Hi all! I’m Justin, a second-year in the MFA Poetry program at Columbia College, where I also teach Writing & Rhetoric and am an editor for the Columbia Poetry Review. I live in Lincoln Square, where I also co-curate The Dollhouse Reading Series. I love adventure and I believe in magic.
Tell us a little bit about what you were doing before you came to columbia.
I was managing a dining hall. To be more specific, I worked 50 hours a week as the night manager for Akron University and surprisingly I loved my job. When I graduated from Ohio University, my advisor gave me two important pieces of advice. The first lesson was to take time off before going to grad school. The second piece of advice was to live like others won’t so that in a few years I could live like they try. What my advisor meant was to save my money, to think on life, and to make sure graduate school was the right choice for me. My whole life I had been a blue collar worker. When I turned 16 my father sold his motorcycle and bought a tractor. He gave me the tractor and said, “Go make a living.” From that point forward I’ve done it all. I’ve even worked in a 110 degree factory packing potato chips. However, my parents also taught me to follow my heart. So, after a year of managing, I made the choice to go back to school for my writing.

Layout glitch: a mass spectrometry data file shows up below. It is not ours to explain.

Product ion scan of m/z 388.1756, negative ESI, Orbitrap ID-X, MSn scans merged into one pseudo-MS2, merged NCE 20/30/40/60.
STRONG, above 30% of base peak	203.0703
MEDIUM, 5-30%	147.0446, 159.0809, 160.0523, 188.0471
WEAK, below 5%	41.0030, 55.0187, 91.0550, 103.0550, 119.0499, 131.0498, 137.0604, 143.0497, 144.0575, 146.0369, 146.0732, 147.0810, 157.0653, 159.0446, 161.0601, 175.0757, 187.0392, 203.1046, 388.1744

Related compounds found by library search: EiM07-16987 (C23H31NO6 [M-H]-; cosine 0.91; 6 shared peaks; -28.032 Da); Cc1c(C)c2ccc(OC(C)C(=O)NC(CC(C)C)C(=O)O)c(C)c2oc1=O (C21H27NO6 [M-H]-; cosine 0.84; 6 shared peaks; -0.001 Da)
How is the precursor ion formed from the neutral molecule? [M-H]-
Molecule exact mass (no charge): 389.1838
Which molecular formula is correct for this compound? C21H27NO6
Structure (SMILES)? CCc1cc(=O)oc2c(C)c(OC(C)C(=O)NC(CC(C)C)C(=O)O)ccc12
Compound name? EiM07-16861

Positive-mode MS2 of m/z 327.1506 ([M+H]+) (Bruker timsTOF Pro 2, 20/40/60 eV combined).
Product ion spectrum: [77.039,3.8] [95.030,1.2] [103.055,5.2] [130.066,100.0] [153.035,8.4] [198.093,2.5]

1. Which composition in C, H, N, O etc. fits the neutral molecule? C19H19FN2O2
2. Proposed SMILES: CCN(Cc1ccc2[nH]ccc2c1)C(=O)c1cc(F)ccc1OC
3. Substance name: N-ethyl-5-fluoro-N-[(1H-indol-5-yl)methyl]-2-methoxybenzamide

Why did you choose Columbia for your graduate study?
I choose Columbia because of David Trinidad’s Dear Prudence, which is to this day my all-time favorite collection of poems. For the longest time I wanted to be a fiction writer. I’ve always wanted to make change in this world, and often poetry was about making the world stay the same. Yet, David Trinidad’s Dear Prudence taught me about honesty and filtering that lens through something greater than yourself. It represented the potential I thought poetry had, but could never find.
And then of course there are the other amazing faculty members: Tony Trigilio, C.M Burroughs, Lisa Fishman, and Michael Robins. Over the last year, I have gained invaluable lessons and support from all of these great professors!
The more magical reason is the city of Chicago.
I grew up in a cul-de-sac surrounded by corn fields. I spent my days building sky scrapers from Legos. Where I come from, the big city is like a dream. One day I read Carl Sandburg’s Chicago in class. I was thirteen, and I ran home to tell my mother I was moving to Chicago to become a writer. I told her I would do anything it took, and I guess in the end I kept my word.
Tell us about a project you’re working on that you’re excited about.
I love the work I do and a part of that experience is getting a chance to collaborate with fellow artists. So, right now I’m working on a special collaboration that is sort of behind the scenes. It’s a project that incorporates a love story, magical surrealism, and fairytale-like aspects with poetry. It’s the most exciting thing I’ve ever done.
I also write these advertisement poems inspired by Oulipo. Oulipo, in the simplest sense, is writing poetry with constraints, such as appropriating advertisement language into 8 line poems. I write the poems only when riding the L train. It’s like the world’s greatest cure for writer’s block.
Now, I’m gearing up for my thesis year and I’ve begun working on poetry that incorporates my true passion—Buddhism. I studied and traveled all over China in 2012 and have an innate love for their culture. I’d like my thesis to be an homage to that journey.